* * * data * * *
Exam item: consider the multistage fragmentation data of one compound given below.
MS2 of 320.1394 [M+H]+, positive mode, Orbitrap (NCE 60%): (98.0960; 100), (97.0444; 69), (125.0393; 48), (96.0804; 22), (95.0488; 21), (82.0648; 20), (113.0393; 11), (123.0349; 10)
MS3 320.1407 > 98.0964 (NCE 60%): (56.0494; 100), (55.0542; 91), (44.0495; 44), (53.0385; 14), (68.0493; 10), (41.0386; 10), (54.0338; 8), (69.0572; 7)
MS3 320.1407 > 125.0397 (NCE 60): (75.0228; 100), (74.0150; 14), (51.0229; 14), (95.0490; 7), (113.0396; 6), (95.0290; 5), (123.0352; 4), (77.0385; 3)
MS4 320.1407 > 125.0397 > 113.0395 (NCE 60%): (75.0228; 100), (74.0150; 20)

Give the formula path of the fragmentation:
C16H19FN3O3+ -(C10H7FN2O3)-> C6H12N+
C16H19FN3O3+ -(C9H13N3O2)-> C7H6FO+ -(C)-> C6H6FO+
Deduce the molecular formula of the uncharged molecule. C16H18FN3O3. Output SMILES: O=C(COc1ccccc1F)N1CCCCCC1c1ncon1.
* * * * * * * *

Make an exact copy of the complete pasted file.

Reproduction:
Exam item: consider the multistage fragmentation data of one compound given below.
MS2 of 320.1394 [M+H]+, positive mode, Orbitrap (NCE 60%): (98.0960; 100), (97.0444; 69), (125.0393; 48), (96.0804; 22), (95.0488; 21), (82.0648; 20), (113.0393; 11), (123.0349; 10)
MS3 320.1407 > 98.0964 (NCE 60%): (56.0494; 100), (55.0542; 91), (44.0495; 44), (53.0385; 14), (68.0493; 10), (41.0386; 10), (54.0338; 8), (69.0572; 7)
MS3 320.1407 > 125.0397 (NCE 60): (75.0228; 100), (74.0150; 14), (51.0229; 14), (95.0490; 7), (113.0396; 6), (95.0290; 5), (123.0352; 4), (77.0385; 3)
MS4 320.1407 > 125.0397 > 113.0395 (NCE 60%): (75.0228; 100), (74.0150; 20)

Give the formula path of the fragmentation:
C16H19FN3O3+ -(C10H7FN2O3)-> C6H12N+
C16H19FN3O3+ -(C9H13N3O2)-> C7H6FO+ -(C)-> C6H6FO+
Deduce the molecular formula of the uncharged molecule. C16H18FN3O3. Output SMILES: O=C(COc1ccccc1F)N1CCCCCC1c1ncon1.